Tarragon has a strong, anise-like aroma that repels many garden pests, complementing chives’ pest-repelling abilities. But their best partnership happens when they are teamed up to create boundaries around veggie beds—chives grow in clumps, and tarragon produces sterile seeds, so they don’t spread like other herbs, making them an excellent team for keeping plants organized.
A lot of gardeners grow dill in dry conditions, which is cool because it doesn’t need as much water as chives. However, dill tends to go to seed early in those conditions. So, growing it in moist soil like you do with chives will help keep dill around for longer.
What Not to Plant with Chives
While chives are great companions for a variety of plants, here are a few that they don’t get along with.
Peas and beans: They tend to get too aggressive and can quickly take over space, leaving little for chives to thrive.
Onions and garlic: As members of the same Allium family, onions and garlic have several similarities with chives. However, they prefer a dryer environment, while chives like consistently moist soil, making them incompatible companions.
Thyme, sage, lavender, and rosemary: These herbs are all high-heat-loving plants that thrive in dry environments. Chives prefer cooler conditions with more moisture, so it’s best to avoid planting them together.
Frequently Asked Questions
What are the best chive companion plants?
Plants that do well in full to partial shade, like consistent moisture, and don’t have an invasive nature make the best companions for chives. Some good options include radishes, tomatoes, carrots, lettuce, parsley, basil, oregano, tarragon, and dill.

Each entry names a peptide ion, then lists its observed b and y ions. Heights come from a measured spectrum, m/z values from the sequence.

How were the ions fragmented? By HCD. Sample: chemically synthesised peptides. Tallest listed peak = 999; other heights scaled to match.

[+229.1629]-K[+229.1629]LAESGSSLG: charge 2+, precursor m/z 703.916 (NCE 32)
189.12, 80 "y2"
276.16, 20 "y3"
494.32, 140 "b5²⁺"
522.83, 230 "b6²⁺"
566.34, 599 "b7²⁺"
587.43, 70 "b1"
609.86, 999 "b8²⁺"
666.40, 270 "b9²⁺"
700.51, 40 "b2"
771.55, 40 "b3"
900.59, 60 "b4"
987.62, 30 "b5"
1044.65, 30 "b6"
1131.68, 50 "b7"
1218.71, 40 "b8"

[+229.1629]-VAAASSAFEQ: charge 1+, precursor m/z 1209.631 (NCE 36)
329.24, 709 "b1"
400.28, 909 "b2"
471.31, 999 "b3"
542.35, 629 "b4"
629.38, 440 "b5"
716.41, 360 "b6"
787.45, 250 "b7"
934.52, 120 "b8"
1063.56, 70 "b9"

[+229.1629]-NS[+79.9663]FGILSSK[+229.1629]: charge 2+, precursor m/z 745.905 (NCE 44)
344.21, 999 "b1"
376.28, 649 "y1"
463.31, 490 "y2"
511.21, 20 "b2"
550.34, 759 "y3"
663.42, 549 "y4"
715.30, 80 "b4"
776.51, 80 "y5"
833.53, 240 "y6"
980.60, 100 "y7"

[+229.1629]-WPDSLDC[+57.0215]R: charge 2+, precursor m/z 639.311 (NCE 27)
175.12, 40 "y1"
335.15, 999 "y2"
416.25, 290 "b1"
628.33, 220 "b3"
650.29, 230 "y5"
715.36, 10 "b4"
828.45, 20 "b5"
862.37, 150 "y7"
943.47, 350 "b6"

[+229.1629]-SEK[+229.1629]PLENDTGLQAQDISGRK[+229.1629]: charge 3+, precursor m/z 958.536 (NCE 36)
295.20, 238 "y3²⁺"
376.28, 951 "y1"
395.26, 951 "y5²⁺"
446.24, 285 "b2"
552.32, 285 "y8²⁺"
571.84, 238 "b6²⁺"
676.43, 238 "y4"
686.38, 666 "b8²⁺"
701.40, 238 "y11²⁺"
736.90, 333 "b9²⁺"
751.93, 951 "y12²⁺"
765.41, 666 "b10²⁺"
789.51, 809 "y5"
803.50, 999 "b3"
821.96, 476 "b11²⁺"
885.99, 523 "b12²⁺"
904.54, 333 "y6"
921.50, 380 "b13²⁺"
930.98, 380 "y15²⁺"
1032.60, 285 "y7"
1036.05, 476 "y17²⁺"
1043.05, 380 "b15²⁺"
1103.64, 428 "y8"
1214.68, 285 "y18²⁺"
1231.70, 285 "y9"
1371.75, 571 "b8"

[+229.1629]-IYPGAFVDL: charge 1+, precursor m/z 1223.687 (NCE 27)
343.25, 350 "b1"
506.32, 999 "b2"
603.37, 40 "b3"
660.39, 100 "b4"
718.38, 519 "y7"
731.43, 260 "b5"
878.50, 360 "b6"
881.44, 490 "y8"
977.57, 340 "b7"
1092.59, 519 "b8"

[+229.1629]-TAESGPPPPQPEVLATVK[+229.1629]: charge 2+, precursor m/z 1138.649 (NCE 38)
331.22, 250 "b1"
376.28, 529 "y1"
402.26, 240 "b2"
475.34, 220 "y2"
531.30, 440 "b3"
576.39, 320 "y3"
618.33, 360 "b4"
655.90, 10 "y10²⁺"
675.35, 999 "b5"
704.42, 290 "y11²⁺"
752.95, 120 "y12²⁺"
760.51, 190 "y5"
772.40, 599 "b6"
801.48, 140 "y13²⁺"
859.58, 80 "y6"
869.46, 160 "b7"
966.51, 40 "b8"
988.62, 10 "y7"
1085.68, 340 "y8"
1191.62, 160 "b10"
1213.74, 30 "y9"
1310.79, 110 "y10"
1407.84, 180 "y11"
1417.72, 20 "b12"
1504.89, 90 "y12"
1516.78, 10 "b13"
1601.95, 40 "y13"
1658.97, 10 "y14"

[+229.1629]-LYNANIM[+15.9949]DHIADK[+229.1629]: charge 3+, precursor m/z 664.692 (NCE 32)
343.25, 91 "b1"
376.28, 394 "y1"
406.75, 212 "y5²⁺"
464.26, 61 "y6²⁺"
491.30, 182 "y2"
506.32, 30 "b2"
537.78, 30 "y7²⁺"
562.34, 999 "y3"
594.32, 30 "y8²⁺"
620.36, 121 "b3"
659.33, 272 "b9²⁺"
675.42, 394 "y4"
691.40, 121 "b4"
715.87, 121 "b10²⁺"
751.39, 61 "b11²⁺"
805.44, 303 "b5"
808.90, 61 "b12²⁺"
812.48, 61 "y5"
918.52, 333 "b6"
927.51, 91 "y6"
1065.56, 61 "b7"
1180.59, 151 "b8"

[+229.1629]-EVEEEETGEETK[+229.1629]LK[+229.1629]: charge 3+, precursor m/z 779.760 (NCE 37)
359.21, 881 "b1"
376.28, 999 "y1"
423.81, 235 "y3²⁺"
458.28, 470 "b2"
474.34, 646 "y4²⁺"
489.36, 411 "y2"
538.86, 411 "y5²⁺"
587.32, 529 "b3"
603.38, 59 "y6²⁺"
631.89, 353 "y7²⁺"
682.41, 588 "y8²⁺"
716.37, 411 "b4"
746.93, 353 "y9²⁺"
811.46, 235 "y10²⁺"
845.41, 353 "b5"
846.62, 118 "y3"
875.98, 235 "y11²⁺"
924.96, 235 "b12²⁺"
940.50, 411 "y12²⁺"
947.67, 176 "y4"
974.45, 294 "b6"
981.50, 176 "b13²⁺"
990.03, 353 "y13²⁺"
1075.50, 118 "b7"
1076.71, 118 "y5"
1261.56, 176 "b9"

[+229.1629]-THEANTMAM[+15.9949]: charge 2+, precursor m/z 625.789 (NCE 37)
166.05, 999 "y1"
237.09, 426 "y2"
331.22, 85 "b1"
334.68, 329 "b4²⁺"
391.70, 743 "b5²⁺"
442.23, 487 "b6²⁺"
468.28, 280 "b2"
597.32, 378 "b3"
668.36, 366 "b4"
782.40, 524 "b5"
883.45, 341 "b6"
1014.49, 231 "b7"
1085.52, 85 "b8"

What are the worst plants to grow with chives?
Chives don’t do well in dry conditions, so it’s best to avoid planting them with high heat-loving plants like thyme, sage, lavender, and rosemary. They also don’t get along with aggressive growers like peas and beans or other members of the Allium family, such as onions and garlic.
What is the best place to plant chives in a garden?
You can plant chives anywhere as long as they get at least four to six hours of sunlight per day. However, chives have a compact growth; combine this with their natural pest-repelling abilities, and they make great border plants for vegetable beds. You can also plant them in containers or along walkways to add some beauty and functionality to your garden.
How do chives multiply?
Chives multiply through division. Every few years, chive plants produce new bulblets that you can easily separate and replant, creating more chive bunches. You can also propagate chives by seed, but it takes longer and is a more difficult process.
Chives may be small, but they pack a punch when it comes to their role in the garden. They support the growth and health of neighboring plants, deter pests, attract beneficial bugs, and add beauty to any garden.
Most chive companion plants, like parsley and basil, also have beneficial properties, making them a winning combination for any garden. So go ahead and give your chives some friendly companions, and watch your garden thrive.